NBN Co is negotiating a collaborative agreement with Telstra to access its copper network for Fibre-to-the-Node trials in NSW and Victoria.
The agreement, which will fall outside the terms of the $11.2 billion deal signed in 2012, between the two companies, will also include provision for a Fibre-to-the-Building pilot to test the roll-out VDSL broadband to end users in ten apartment complexes and office blocks in Carlton, Brunswick and Parkville in Melbourne.
It forms part of a series of programs that will help NBN Co incorporate a broader mix of advanced broadband technologies into the NBN and move the rollout to scale, according to an NBN Co statement.
The company confirmed that it had commenced negotiations with Telstra Corporation Limited on potential changes to the current agreements.
It has also begun preliminary discussions with Optus around the some of the findings of the Strategic Review.
In addition, it is undertaking Fibre to the Building (FTTB) pilot and Fibre to the Node (FTTN) trials to assist with the smooth transition to a new architecture subsequent to Commonwealth and regulatory approvals.
The FTTN trials will be run at Umina near Woy Woy on the NSW Central Coast and Epping in Melbourne’s northern suburbs.
The company will construct two small scale Copper Serving Area Modules, erecting kerbside node cabinets which will connect [NBN fibre] to spare copper pairs in the Telstra pillar.
Neither site had been earmarked to receive FTTP within the next 12 months under the previous rollout plan
Once active, NBN Co will invite RSPs to participate in a Fibre-to-the-Node end user trial.
This limited term trial will test the delivery of high speed broadband via FTTN to up to 100 premises at each location.
The company has also established a transformation management office to deliver the roadmap to the new NBN and ensure the workforce has the right mix of skills and experience to undertake the task.
NBN Co anticipates it will be in a position to begin the transition to the Optimised Multi-Technology Mix as set out in the Strategic Review from calendar 2015.
A spokesperson for NBN Co said the company was determined to stabilise and improve the efficiency of the rollout, and to help provide ongoing certainty for the Australian construction industry.
“As a consequence, the existing Fibre to the Premises (FTTP) rollout in the fixed-line footprint will continue throughout calendar 2014,” he said.
Accordingly construction orders continue to be issued and FTTP deployment continues to areas in line with the company’s current guidance for FY14, on top of the 351,046 premises already passed by fibre as at 31 December 2013.
A more detailed framework for the transition will be set out in the NBN Co Corporate Plan, which is due to be submitted to the Commonwealth later this year.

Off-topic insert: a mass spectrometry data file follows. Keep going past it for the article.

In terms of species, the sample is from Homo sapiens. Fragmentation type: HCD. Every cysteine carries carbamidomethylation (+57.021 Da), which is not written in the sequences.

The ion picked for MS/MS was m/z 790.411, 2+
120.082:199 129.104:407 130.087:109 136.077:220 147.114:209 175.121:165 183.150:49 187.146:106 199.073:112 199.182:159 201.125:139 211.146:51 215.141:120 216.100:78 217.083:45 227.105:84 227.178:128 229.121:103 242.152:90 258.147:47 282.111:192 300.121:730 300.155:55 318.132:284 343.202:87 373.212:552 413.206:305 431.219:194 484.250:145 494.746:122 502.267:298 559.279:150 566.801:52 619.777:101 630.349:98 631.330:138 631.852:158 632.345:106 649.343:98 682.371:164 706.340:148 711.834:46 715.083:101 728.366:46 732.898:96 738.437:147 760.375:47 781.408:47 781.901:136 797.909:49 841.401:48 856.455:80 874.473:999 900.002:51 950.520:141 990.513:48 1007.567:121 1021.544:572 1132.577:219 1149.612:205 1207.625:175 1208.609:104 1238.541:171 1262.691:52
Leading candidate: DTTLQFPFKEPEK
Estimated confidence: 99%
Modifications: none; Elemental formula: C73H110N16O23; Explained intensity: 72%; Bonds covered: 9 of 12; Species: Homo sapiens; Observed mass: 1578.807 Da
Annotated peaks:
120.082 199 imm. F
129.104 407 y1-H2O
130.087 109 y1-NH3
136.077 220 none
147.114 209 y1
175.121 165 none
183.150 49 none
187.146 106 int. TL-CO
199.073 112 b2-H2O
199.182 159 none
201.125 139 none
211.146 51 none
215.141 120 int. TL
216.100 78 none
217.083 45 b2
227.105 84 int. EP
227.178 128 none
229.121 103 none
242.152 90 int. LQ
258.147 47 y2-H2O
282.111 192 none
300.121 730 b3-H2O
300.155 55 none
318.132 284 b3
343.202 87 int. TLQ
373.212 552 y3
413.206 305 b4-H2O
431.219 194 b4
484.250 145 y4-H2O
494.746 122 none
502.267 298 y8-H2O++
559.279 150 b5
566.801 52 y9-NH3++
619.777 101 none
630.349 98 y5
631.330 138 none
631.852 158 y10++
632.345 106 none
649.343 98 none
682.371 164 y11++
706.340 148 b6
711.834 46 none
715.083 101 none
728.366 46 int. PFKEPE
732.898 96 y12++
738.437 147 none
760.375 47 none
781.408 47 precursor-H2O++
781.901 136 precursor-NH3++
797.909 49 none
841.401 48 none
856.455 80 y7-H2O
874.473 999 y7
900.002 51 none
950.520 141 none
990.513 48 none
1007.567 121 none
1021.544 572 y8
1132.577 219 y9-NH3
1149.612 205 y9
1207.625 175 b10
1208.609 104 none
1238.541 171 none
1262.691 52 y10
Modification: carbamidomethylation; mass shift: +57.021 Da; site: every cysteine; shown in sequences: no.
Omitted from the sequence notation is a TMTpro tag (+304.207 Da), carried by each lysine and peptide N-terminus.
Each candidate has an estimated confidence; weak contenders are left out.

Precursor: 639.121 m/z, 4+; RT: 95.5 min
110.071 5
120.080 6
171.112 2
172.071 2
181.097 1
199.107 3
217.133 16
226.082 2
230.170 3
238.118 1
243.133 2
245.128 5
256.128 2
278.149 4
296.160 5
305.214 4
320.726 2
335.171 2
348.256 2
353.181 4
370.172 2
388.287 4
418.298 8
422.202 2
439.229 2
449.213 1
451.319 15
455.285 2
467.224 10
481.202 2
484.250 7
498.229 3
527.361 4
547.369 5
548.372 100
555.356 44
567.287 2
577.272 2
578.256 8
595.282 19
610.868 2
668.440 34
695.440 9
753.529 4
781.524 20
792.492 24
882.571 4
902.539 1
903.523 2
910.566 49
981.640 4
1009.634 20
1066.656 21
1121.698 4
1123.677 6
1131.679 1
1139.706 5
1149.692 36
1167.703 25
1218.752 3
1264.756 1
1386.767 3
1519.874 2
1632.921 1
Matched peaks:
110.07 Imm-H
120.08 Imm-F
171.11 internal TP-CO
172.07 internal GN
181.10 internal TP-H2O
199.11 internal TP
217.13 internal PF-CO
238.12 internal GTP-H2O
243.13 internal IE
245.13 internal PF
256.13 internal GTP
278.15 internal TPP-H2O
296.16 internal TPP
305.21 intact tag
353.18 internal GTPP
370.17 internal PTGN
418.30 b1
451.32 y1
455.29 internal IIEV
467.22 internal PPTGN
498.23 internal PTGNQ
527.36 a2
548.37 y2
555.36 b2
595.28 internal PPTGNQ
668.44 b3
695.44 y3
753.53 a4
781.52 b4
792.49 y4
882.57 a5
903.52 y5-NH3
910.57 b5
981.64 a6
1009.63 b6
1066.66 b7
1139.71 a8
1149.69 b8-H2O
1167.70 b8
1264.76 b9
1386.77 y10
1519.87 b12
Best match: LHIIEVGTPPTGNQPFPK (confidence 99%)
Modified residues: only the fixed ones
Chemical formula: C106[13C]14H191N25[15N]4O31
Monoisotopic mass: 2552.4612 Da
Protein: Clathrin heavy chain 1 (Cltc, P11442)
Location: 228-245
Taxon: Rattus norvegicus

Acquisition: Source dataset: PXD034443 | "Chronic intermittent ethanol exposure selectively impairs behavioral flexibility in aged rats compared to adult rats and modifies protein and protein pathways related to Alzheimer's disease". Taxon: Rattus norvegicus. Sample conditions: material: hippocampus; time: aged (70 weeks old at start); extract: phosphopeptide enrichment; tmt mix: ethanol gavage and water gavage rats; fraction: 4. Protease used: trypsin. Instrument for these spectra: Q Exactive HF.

First half results
The news coincides with the release of the company’s first half result for FY2014.
The company recorded a $715 million operating loss after generating $47.8 million in revenue for the six months to 31 December 2013.
Total revenue rose by $18.4 million against the comparable period, with telecommunications revenue coming from a growing end-user base being the main driver.
Telecommunications revenue rose fourfold to $21.8 million.
Revenue generated from the 130,759 premises with an active NBN service across all access technologies (30 June 2013: 70,100) provided an average revenue per user figure of $36.50 a month (30 June 2013: $37.33).
Capital expenditure rose $396 million to $1.19 billion, in line with the continued expansion of the network.
The ongoing network rollout also drove an increase in operating expenditure, up $167 million to $500.4 million.
Employee-related expenses increased by 23 per cent to $189 million, driven by a 32 per cent increase in headcount from 2,235 over the corresponding period to 2,949.
An estimated 3450 external workers were actively working on the construction of the NBN.
NBN Co Executive Chairman, Dr Ziggy Switkowski, said the national rollout of the NBN was still only three per cent complete after nearly five years.
“Today’s results, while showing incremental progress, are indicative of the complexities inherent in the original approach,” he said.
“A revised NBN rollout that enables people access to high speed broadband sooner will both reduce costs and bring forward revenues.
He said a more rapid accumulation of revenues would also help fund the already-reduced construction costs and thereby reduce the debt requirements to build the NBN.
“I am pleased with the steps underway to deliver a faster and more cost-effective NBN, including the commencement of negotiations with Telstra and preliminary discussions with Optus as well as the technology trials and pilot we are undertaking.”